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Acadiana Lifestyle

True Blue

09/18/2015 08:00AM ● Published by Aimee Cormier

By Amanda Jean Harris

The thin blue line feels increasingly thinner right about now. And one Lafayette police sergeant is working to change that with an effort that takes to the great outdoors. Sgt. Shannon Brasseaux of the Lafayette Police Department has done more than talk about the waning camaraderie of the force, he is working to solidify it and reaching out to officers that need it most – those involved in critical incidents like shootings.

“We’ve been talking about how the camaraderie wasn’t there like it was years ago and we went out to create something where we hunt and fish with these guys who have been injured,” Brasseaux says. “There’s a lot of stress after a shooting.”

A year ago, Brasseaux put up some money and started Blueblood Outdoors and by the end of this month they will likely have the first fishing excursion complete for a Lafayette officer. While the tension and trauma the public sees can certainly wear on any officer, Brasseaux and Bluebloods aim to also address some of the behind-the-scene trials many officers face.

“When there’s a critical incident the background is the civil litigation, the stress on the family and the law suits,” Brasseaux says.

Brasseaux explains that at a time when officers perhaps most need their fellow law enforcement brothers, they are usually at home on leave. “It can be the hardest part about the whole thing. You’re on leave and you’re at home with your family and you‘re not back at work in your element. If we can grab those guys and say ‘let’s go out for the weekend and hunt and fish. Let’s talk about it and, of course, pray about it.’ If we can give some guidance with God that will be the ultimate and best part of it,” Brasseaux says.

A connection to fellow officers can be a crucial part of reconnecting for men and women who have experienced trauma. According to experts there is a powerful role of social support for police officers. “They have similar experiences and similar training and they know the environment and the strengths and the limitations,” says psychologist Amy Cavanaugh.

The cohesive identity in a group like law enforcement reinforces a sense of understanding and recognition of the trauma they’ve experienced. In other words: it’s beneficial for them to be with people who get it.

“It’s a different type of trauma,” Cavanaugh says. “These are sometimes stories you can’t bring home to a family.” She says some prefer to not even share with mental health professionals outside of the field of law enforcement or military. Cavanaugh says family and friends can best help those officers by encouraging them to connect to their peer group and get involved with nonprofits like Bluebloods.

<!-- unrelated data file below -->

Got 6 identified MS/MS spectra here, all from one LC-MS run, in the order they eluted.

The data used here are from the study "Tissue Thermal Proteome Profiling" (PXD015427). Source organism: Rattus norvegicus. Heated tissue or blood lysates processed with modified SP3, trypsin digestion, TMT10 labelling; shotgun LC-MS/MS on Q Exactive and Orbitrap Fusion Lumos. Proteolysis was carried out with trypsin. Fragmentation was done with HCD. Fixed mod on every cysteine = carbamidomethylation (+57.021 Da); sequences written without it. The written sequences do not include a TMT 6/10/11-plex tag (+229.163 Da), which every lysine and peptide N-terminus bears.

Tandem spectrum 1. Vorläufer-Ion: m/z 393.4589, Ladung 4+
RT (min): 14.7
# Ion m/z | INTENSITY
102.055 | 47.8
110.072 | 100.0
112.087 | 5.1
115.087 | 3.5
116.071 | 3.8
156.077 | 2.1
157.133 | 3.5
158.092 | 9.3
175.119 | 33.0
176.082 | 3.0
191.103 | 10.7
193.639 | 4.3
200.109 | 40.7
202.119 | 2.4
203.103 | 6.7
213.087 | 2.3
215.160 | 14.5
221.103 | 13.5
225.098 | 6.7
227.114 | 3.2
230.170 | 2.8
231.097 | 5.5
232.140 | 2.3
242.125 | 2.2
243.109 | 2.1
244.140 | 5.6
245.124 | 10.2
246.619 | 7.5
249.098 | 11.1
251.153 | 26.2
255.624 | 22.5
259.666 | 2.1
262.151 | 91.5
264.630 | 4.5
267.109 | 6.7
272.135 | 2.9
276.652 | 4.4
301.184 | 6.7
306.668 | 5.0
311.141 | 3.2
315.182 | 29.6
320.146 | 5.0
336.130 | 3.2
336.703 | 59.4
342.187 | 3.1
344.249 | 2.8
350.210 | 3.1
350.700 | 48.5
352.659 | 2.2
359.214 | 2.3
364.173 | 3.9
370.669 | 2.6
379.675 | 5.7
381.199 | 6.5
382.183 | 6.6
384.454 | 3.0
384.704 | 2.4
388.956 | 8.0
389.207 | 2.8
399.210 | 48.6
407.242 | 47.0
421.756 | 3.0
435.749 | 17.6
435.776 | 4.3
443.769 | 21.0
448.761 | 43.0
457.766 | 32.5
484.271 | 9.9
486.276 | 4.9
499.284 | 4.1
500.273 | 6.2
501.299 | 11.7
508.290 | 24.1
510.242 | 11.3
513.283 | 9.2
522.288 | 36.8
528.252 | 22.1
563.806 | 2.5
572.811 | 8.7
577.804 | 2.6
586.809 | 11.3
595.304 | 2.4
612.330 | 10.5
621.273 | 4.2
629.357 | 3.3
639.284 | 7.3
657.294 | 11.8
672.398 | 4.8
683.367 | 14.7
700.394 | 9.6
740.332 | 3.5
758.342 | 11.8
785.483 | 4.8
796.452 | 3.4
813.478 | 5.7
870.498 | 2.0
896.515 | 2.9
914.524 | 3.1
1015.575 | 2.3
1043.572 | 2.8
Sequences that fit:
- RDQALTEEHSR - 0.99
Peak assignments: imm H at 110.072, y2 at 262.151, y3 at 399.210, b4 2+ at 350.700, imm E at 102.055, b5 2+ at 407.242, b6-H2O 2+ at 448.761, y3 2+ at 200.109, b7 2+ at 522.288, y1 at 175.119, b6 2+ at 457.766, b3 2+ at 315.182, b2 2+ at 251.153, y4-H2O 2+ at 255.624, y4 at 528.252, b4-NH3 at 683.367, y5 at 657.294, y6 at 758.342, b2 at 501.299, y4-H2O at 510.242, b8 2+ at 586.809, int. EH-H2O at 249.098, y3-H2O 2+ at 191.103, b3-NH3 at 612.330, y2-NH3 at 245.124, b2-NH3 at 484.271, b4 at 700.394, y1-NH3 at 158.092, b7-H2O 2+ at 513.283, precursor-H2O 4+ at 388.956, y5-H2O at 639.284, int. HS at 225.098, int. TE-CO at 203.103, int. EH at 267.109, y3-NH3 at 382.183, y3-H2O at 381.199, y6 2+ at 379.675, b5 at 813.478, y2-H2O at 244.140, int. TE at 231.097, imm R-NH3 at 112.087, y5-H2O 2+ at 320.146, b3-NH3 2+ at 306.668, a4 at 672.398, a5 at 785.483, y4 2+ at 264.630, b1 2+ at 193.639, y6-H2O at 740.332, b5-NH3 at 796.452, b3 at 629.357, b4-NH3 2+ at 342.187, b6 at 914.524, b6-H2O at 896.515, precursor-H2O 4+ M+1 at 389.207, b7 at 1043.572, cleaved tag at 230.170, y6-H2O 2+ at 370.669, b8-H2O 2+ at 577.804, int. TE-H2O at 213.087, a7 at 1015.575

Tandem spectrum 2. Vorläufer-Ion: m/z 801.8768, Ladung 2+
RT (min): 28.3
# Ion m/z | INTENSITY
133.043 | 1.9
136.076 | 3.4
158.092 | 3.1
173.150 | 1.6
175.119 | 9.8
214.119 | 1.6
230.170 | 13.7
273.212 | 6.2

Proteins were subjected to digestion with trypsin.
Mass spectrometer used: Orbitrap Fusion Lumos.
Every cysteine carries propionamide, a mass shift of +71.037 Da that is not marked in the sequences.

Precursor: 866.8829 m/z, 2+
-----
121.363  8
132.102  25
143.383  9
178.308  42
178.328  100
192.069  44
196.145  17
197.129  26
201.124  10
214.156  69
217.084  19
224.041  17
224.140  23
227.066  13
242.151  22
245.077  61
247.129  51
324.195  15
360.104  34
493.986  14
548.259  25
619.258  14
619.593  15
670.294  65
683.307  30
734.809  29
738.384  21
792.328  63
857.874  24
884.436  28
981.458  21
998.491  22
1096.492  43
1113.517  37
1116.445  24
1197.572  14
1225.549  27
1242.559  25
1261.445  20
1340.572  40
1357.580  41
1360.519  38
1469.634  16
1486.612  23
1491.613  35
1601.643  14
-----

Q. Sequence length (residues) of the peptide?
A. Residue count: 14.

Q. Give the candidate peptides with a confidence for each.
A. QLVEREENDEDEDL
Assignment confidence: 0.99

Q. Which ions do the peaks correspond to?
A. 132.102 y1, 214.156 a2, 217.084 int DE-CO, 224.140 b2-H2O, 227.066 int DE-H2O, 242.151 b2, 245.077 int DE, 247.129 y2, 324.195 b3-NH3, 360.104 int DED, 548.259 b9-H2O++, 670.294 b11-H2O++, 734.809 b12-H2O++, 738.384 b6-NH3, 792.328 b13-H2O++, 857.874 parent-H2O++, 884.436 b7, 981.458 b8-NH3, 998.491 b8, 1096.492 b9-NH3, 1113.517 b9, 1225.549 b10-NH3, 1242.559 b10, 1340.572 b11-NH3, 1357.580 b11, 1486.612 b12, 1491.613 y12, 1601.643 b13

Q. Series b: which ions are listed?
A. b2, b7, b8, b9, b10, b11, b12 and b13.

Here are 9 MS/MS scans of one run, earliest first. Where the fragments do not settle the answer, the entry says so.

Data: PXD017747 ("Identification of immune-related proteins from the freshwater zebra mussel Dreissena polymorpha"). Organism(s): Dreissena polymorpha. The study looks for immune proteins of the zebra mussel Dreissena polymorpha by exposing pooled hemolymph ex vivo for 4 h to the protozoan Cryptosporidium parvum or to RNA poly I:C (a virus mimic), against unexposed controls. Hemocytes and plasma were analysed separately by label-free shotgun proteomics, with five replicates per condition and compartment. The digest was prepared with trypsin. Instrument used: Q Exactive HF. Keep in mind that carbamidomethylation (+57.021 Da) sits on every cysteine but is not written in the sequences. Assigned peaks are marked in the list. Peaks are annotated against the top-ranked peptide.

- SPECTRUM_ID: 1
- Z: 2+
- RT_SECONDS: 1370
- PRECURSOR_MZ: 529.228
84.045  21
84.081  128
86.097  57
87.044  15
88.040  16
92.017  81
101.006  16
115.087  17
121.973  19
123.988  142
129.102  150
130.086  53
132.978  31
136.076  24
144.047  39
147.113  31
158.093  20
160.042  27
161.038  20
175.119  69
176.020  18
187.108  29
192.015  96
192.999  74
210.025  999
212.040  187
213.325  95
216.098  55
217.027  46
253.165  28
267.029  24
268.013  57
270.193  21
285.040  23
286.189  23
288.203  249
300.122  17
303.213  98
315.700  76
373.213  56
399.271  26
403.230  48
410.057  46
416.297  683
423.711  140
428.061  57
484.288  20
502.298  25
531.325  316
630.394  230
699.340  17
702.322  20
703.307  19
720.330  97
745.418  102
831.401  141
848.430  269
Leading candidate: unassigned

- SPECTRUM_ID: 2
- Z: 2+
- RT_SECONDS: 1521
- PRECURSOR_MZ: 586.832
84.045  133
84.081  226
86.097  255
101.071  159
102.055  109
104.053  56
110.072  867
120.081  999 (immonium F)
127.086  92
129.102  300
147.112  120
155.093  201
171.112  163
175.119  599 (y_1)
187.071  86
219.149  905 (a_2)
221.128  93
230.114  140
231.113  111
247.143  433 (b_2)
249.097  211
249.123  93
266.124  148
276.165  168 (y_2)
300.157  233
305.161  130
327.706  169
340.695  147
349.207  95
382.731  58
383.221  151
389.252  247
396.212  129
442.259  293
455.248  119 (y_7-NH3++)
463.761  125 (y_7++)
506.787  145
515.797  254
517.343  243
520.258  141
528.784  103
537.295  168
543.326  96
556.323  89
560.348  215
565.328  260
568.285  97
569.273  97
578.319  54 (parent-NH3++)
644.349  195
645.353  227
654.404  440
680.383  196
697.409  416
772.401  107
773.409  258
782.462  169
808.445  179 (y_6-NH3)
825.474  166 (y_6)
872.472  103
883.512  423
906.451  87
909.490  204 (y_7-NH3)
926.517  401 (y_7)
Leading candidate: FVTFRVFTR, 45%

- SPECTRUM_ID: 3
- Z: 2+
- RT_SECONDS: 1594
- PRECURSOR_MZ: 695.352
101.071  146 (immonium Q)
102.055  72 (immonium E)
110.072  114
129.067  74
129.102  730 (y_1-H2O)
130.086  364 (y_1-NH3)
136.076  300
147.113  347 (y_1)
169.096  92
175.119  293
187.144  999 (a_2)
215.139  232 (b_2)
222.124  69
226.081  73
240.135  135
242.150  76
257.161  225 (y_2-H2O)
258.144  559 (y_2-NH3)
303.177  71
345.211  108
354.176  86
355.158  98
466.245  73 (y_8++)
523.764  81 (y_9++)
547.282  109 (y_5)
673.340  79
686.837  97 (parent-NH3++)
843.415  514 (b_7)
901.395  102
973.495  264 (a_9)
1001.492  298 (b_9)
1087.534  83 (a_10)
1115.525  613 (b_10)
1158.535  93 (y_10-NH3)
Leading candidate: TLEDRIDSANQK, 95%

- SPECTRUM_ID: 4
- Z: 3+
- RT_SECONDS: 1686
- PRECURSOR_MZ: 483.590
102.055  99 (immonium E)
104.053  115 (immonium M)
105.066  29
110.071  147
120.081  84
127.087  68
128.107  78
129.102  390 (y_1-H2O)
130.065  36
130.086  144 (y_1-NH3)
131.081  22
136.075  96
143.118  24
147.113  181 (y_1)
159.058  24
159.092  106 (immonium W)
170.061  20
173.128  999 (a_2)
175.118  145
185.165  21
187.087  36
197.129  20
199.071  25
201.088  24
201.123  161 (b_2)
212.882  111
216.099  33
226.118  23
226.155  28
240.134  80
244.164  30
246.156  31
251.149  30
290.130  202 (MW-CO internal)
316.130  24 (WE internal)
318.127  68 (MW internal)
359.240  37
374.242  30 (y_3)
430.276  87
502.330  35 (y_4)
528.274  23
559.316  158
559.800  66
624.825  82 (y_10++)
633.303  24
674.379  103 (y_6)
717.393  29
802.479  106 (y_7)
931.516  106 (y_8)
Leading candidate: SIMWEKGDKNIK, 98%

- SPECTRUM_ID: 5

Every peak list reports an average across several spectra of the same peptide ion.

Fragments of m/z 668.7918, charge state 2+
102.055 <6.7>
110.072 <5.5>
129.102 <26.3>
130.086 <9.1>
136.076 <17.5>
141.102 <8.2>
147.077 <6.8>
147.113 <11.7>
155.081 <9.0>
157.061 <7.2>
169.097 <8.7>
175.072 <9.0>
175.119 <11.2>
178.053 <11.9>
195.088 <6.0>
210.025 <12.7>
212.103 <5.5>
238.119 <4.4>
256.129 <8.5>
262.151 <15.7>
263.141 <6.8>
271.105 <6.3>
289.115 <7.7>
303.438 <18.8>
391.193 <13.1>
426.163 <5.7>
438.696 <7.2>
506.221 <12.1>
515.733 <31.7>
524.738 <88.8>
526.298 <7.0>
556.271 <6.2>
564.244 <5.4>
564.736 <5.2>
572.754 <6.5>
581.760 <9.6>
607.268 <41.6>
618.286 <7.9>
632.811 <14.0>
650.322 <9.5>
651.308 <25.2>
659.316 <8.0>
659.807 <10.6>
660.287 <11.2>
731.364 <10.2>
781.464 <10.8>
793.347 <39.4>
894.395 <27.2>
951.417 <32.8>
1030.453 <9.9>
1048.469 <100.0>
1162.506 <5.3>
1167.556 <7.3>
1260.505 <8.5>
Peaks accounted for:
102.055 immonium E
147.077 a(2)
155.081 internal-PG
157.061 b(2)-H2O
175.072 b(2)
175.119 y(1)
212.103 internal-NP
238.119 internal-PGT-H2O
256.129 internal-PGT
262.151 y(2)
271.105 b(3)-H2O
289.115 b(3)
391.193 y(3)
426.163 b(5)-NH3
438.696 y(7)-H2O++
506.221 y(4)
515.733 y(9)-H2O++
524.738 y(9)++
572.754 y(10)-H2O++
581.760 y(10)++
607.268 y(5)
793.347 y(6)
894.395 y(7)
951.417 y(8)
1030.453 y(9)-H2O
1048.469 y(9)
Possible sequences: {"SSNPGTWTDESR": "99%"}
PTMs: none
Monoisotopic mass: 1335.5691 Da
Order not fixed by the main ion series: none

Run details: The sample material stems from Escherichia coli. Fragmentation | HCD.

“They can talk to people with the same background,” she says. “Don’t ask specific questions. The person may not want to traumatize or burden family or friends. Be welcoming and be available without expecting them to talk about the specifics.”

Cavanaugh says pressure to revisit trauma isn’t the route to go when trying to be there for a family or friend on the force. Instead, pointing them to people who they can talk with who have similar experiences is paramount along with simply being available if they do want to share. 

For Brasseaux, the creation of Bluebloods is all about being there for the big and the seemingly small — solidifying a sense of brotherhood in all things. 

“It’s important to have strong camaraderie and be there for each other,” Brasseaux says “I want Blueblood to be there if something does happen even if it’s just mowing your grass after you break your leg — showing the brotherhood is still strong.”

The sergeant is a 25-year veteran of law enforcement beginning his career in the late 80s in the Sheriff’s Department. He says every department is different — some are tight knit and others are not. Many times it’s simply a matter of logistics in scheduling that creates distance. Whatever the case, Brasseaux is working to instigate a return to the bond of officers. Bluebloods will also serve to help out firefighters as well. 

He says whatever the case, they want to bring a healthy option for those following trauma. “I’ve always said it’s not about the hunt — it’s about the experience and that’s something that’s really important. The experience of hanging out and being out there and watching the sun come up is a soothing experience,” Brasseaux says. 

Hunting excursions aren’t the only options for Bluebloods with a few smaller projects already complete including a fort built for the son of a man killed in the line of duty as well as patches from across the country collected for an injured officer.

“Anything to bring them back and show them that the thin blue line has the camaraderie that it should,” Brasseaux says. 

For more information and to purchase hats, shirts, decals and other items to support Bluebloods go to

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